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I am interested in the concept of dimension of derived and $n$-Artin stacks. Take for example the definition 4.10 of From HAG to DAG: derived moduli stacks. in which they define the dimension of a tangent derived stack as an alternating sum of the of cohomology dimensions of the cotangent complex $\mathbb{R} \Omega_{F}^{1}$:

Definition 4.10 If $x:$ $i$Spec $\mathbb{C} \longrightarrow F$ is a point of a strongly geometric $D$ -stack, then we say that the dimension of $F$ at $x$ is defined if the complex $\mathbb{R} \Omega_{F, x}^{1}$ has bounded and finite dimensional cohomology. If this is the case, the dimension of $F$ at $x$ is defined by $$ \mathbb{R} D i m_{x} F:=\sum(-1)^{i} H^{i}\left(\mathbb{R} \Omega_{F, x}^{1}\right) $$

However I don't understand some issues. Why the the complex $\mathbb{R} \Omega_{F}^{1}$ is concentrated in degrees $(-\infty,1]$? For any derived Artin stack $F$, locally of finite presentation, the cotangent complex is perfect. I expected it to be only concentrated in degrees $[-p,1]$ being $p$ bounded in some way by the highest dimension of the schemes which form the atlas for $F$ (or by the topological space $X$ on you define your $F$). Otherwise what is the utility of those higher terms?


QUESTION 1: Can you have non-zero cohomology for arbitrary high terms in your perfect complex, disregarding the dimension of your scheme or topological space on the perfect complex is defined? This leads to the more general question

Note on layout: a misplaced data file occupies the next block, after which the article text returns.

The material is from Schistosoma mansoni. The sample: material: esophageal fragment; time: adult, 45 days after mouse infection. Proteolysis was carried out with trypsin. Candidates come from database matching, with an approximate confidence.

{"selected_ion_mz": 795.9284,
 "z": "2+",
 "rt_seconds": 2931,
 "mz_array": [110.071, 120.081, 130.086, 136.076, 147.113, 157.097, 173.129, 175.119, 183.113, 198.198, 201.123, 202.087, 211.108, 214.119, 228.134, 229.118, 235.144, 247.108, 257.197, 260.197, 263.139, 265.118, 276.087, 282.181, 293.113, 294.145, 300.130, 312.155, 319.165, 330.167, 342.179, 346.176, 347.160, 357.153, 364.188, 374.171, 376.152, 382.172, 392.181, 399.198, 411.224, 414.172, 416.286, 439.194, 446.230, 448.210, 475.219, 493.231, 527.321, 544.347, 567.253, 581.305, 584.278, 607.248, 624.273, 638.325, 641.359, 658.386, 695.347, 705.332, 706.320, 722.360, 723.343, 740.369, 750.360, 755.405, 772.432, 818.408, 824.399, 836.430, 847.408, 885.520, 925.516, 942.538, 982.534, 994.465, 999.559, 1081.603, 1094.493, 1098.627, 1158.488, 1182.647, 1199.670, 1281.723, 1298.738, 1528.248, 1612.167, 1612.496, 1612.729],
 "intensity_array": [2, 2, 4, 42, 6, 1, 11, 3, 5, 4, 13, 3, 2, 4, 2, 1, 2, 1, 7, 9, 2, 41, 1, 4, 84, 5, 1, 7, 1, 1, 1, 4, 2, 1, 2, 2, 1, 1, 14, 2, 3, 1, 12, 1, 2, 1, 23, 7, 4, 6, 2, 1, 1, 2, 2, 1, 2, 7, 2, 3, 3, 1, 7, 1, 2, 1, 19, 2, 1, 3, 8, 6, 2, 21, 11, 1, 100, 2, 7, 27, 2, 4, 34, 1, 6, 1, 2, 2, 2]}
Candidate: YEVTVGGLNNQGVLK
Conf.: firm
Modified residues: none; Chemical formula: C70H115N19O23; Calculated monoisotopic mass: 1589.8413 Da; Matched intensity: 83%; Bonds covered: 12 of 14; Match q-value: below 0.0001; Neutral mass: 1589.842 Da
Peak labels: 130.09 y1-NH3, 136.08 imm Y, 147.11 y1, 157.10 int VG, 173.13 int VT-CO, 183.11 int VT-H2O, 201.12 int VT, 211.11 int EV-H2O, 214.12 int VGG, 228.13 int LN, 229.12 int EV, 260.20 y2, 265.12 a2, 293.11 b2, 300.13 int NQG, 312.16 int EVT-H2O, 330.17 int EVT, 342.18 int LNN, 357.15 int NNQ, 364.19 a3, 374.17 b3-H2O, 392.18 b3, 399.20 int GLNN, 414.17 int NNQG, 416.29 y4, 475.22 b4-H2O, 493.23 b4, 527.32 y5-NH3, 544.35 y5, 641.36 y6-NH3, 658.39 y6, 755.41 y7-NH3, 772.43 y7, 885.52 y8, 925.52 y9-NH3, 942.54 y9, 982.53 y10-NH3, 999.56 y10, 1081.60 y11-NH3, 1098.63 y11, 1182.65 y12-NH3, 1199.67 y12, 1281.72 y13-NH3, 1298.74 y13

QUESTION 2: Can you have examples of derived stacks built over a scheme or topological space $X$ in which the derived degrees of freedom (i.e. its dimension as a derived stack) can grow arbitrarily high independently of the dimensions of $X$? I can easily imagine that freedom for $n$-stacks considering for example the moduli stack of $n$-vector bundles over a projective variety (with $n$ arbitrarily high) but I cannot find such examples in the derived side for derived stacks. Maybe more complicated Artin stacks, like the (higher derived ) stack of perfect complexes on a scheme $X$ can do the job?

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    $\begingroup$ Assuming you're using cohomological gradings, the negative terms in the cotangent complex arise from derived structure or singularities, rather than descent data. A non-LCI ring of finite type will have cotangent complex in degrees $(-\infty,0]$. I think an example for both of your questions is given by CDGAs of the form $A:=k[V[r]]$ for $r>0$; since $H_0A=k$, the underlying space is a point, but the dimension is $(-1)^r(\dim V)$. $\endgroup$ – Jon Pridham Aug 28 '20 at 15:16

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